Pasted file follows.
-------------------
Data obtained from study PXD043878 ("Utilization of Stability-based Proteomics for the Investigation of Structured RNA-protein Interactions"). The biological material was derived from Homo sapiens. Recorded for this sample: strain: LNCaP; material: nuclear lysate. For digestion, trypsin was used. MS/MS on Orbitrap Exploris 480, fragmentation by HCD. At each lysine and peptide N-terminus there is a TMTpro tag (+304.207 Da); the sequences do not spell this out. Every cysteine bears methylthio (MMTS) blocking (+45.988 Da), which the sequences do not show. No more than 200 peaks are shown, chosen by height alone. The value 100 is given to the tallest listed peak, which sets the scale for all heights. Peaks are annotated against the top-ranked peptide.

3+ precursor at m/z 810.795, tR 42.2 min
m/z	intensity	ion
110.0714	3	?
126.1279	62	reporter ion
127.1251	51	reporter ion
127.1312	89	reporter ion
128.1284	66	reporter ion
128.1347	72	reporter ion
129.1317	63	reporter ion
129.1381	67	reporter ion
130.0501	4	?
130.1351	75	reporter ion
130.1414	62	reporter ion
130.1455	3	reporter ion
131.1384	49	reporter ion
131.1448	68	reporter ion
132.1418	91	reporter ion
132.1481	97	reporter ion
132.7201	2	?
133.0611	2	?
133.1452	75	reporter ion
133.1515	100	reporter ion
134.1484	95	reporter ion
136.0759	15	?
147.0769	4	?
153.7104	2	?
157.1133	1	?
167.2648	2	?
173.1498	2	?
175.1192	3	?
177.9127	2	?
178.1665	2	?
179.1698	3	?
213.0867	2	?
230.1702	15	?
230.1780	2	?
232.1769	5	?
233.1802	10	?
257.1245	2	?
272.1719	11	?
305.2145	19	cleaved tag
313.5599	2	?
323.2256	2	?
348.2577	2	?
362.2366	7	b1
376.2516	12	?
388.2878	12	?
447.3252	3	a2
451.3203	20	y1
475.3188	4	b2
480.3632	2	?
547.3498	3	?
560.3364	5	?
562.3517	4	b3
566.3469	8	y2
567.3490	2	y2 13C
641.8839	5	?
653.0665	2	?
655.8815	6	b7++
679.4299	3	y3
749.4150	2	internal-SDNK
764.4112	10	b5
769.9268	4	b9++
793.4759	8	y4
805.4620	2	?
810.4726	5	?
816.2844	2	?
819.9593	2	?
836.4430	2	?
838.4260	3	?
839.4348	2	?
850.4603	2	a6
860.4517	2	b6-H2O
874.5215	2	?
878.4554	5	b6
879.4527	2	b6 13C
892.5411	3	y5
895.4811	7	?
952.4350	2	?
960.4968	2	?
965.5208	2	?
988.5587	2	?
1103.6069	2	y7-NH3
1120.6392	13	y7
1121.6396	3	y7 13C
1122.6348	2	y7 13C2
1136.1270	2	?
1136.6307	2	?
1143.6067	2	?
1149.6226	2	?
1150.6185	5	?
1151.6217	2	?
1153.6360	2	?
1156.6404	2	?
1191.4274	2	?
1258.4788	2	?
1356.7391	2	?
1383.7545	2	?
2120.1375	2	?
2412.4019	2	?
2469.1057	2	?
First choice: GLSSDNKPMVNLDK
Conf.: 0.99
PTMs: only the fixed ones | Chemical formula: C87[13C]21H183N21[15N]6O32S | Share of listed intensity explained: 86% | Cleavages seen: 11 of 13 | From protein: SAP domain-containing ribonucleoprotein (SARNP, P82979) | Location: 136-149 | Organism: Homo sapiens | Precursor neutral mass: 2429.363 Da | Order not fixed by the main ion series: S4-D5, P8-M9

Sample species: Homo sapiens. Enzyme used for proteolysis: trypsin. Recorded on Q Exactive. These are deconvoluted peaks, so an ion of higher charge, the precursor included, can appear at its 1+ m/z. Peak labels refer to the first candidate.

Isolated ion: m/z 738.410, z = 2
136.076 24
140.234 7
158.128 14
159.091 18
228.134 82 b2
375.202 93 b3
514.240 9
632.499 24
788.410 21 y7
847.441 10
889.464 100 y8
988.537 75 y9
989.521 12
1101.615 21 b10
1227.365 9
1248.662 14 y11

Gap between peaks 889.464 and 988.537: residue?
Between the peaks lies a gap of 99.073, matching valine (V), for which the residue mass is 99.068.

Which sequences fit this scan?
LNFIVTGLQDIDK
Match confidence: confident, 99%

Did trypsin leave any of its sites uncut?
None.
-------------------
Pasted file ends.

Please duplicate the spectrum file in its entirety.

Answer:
Data obtained from study PXD043878 ("Utilization of Stability-based Proteomics for the Investigation of Structured RNA-protein Interactions"). The biological material was derived from Homo sapiens. Recorded for this sample: strain: LNCaP; material: nuclear lysate. For digestion, trypsin was used. MS/MS on Orbitrap Exploris 480, fragmentation by HCD. At each lysine and peptide N-terminus there is a TMTpro tag (+304.207 Da); the sequences do not spell this out. Every cysteine bears methylthio (MMTS) blocking (+45.988 Da), which the sequences do not show. No more than 200 peaks are shown, chosen by height alone. The value 100 is given to the tallest listed peak, which sets the scale for all heights. Peaks are annotated against the top-ranked peptide.

3+ precursor at m/z 810.795, tR 42.2 min
m/z	intensity	ion
110.0714	3	?
126.1279	62	reporter ion
127.1251	51	reporter ion
127.1312	89	reporter ion
128.1284	66	reporter ion
128.1347	72	reporter ion
129.1317	63	reporter ion
129.1381	67	reporter ion
130.0501	4	?
130.1351	75	reporter ion
130.1414	62	reporter ion
130.1455	3	reporter ion
131.1384	49	reporter ion
131.1448	68	reporter ion
132.1418	91	reporter ion
132.1481	97	reporter ion
132.7201	2	?
133.0611	2	?
133.1452	75	reporter ion
133.1515	100	reporter ion
134.1484	95	reporter ion
136.0759	15	?
147.0769	4	?
153.7104	2	?
157.1133	1	?
167.2648	2	?
173.1498	2	?
175.1192	3	?
177.9127	2	?
178.1665	2	?
179.1698	3	?
213.0867	2	?
230.1702	15	?
230.1780	2	?
232.1769	5	?
233.1802	10	?
257.1245	2	?
272.1719	11	?
305.2145	19	cleaved tag
313.5599	2	?
323.2256	2	?
348.2577	2	?
362.2366	7	b1
376.2516	12	?
388.2878	12	?
447.3252	3	a2
451.3203	20	y1
475.3188	4	b2
480.3632	2	?
547.3498	3	?
560.3364	5	?
562.3517	4	b3
566.3469	8	y2
567.3490	2	y2 13C
641.8839	5	?
653.0665	2	?
655.8815	6	b7++
679.4299	3	y3
749.4150	2	internal-SDNK
764.4112	10	b5
769.9268	4	b9++
793.4759	8	y4
805.4620	2	?
810.4726	5	?
816.2844	2	?
819.9593	2	?
836.4430	2	?
838.4260	3	?
839.4348	2	?
850.4603	2	a6
860.4517	2	b6-H2O
874.5215	2	?
878.4554	5	b6
879.4527	2	b6 13C
892.5411	3	y5
895.4811	7	?
952.4350	2	?
960.4968	2	?
965.5208	2	?
988.5587	2	?
1103.6069	2	y7-NH3
1120.6392	13	y7
1121.6396	3	y7 13C
1122.6348	2	y7 13C2
1136.1270	2	?
1136.6307	2	?
1143.6067	2	?
1149.6226	2	?
1150.6185	5	?
1151.6217	2	?
1153.6360	2	?
1156.6404	2	?
1191.4274	2	?
1258.4788	2	?
1356.7391	2	?
1383.7545	2	?
2120.1375	2	?
2412.4019	2	?
2469.1057	2	?
First choice: GLSSDNKPMVNLDK
Conf.: 0.99
PTMs: only the fixed ones | Chemical formula: C87[13C]21H183N21[15N]6O32S | Share of listed intensity explained: 86% | Cleavages seen: 11 of 13 | From protein: SAP domain-containing ribonucleoprotein (SARNP, P82979) | Location: 136-149 | Organism: Homo sapiens | Precursor neutral mass: 2429.363 Da | Order not fixed by the main ion series: S4-D5, P8-M9

Sample species: Homo sapiens. Enzyme used for proteolysis: trypsin. Recorded on Q Exactive. These are deconvoluted peaks, so an ion of higher charge, the precursor included, can appear at its 1+ m/z. Peak labels refer to the first candidate.

Isolated ion: m/z 738.410, z = 2
136.076 24
140.234 7
158.128 14
159.091 18
228.134 82 b2
375.202 93 b3
514.240 9
632.499 24
788.410 21 y7
847.441 10
889.464 100 y8
988.537 75 y9
989.521 12
1101.615 21 b10
1227.365 9
1248.662 14 y11

Gap between peaks 889.464 and 988.537: residue?
Between the peaks lies a gap of 99.073, matching valine (V), for which the residue mass is 99.068.

Which sequences fit this scan?
LNFIVTGLQDIDK
Match confidence: confident, 99%

Did trypsin leave any of its sites uncut?
None.